Individual reasoning process influence behaviour. Explains why behaviour patterns change over time as we develop higher reasoning, might explain aging out. Focuses on perception and cognition.

Support for Victims

Victim Impact Statements
Used to give victims a voice in the justice process
Victim Compen­sation
Vary by province
Pretrial Safety
Peace bonds, RO's, public­ation bans, etc.
Victim Offender Reconc­ili­ation Program

Age and Crime

Aging Out
Frequency of offending goes down as popula­tions age.
Early Onset
People who are deviant at early ages are more likely to become persistent offenders. Men are more likely to commit homicide between ages 18-25, women between 25-29.
People commit econom­ic/drug crime beyond the age of desist­ance.

Crime Trends

Generally young males, ages 15-25
Relati­onship is unclear
Much higher levels of victim­ization
Reduction in inequality associated with decreasing crime rates. Recession may reduce crime tempor­arily (people are too busy staying at home with kids or finding new jobs)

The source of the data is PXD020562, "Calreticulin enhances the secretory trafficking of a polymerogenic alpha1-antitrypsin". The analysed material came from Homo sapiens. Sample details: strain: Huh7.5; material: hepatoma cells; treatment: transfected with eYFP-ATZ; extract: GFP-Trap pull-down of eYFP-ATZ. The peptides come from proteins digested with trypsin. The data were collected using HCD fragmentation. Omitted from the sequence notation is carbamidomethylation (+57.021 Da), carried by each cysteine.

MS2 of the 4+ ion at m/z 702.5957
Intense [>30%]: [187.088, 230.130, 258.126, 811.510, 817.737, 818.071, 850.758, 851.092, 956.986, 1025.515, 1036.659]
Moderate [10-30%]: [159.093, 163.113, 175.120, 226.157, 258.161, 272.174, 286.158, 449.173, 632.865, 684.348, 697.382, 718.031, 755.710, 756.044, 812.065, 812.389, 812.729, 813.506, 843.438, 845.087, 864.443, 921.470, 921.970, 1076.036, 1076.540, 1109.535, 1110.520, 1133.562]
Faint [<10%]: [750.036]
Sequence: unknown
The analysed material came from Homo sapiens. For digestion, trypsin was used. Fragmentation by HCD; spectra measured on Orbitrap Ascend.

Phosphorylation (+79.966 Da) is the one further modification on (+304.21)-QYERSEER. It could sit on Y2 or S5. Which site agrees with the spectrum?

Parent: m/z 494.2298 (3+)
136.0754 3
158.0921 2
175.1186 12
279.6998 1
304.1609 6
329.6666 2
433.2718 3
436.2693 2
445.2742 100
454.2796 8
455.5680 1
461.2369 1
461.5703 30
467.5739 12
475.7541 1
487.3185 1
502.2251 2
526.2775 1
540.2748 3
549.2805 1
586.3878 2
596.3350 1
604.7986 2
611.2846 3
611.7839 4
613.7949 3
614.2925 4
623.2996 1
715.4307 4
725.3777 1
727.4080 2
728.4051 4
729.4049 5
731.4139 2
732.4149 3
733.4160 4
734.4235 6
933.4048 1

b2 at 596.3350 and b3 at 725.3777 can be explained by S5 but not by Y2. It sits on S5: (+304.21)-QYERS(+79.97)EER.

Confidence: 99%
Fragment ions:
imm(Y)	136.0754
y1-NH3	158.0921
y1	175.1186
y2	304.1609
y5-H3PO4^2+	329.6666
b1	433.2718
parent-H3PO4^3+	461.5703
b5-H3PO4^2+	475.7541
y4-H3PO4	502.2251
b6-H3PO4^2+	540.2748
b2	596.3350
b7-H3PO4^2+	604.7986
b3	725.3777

Social Malaise
More community wellbeing is associated with lower crime rates
Cooper­ative vs. Indepe­ndent cultures. Cultures built around community, trust, and respect have lower crime rates.
Increased drug use may affect crime (1 in 10 homicides were related to drug traffi­cki­ng/­con­flict)
"­Tough on crime" approach and selective incapa­cit­ation may lower crime rates.

Limita­tions of the UCR

Under-­rep­orting of crimes
How police respond to crime
What behaviours the law considers criminal
Sensat­ion­alized coverage that impacts policy or enforc­ement


Mala in Se
Rooted in core values inherent in culture. Designed to control behaviours such as inflicting harm on others, posses­sions belonging to others, and harming other's property.
Mala Prohibitum
Laws that reflect current public opinion and more relative social values concerned with acts that are immoral because it is illegal, not illegal because it is immoral.

Categories of Offending

Indictable Offenses
Serious offenses, no limit to when charges can be laid, more serious punish­ments include life in prison, may have mandatory minimum penalties.
Summary Offenses
More minor/­petty offenses (distu­rbing peace, loiter­ing), 6-month limit for prosec­ution, max punishment is a fine and 6 months in prison.
Hybrid Offenses
Can be dealt with as summary or indictable (impaired driving)

Criminal Stats (criminal trends)

Sociology of Law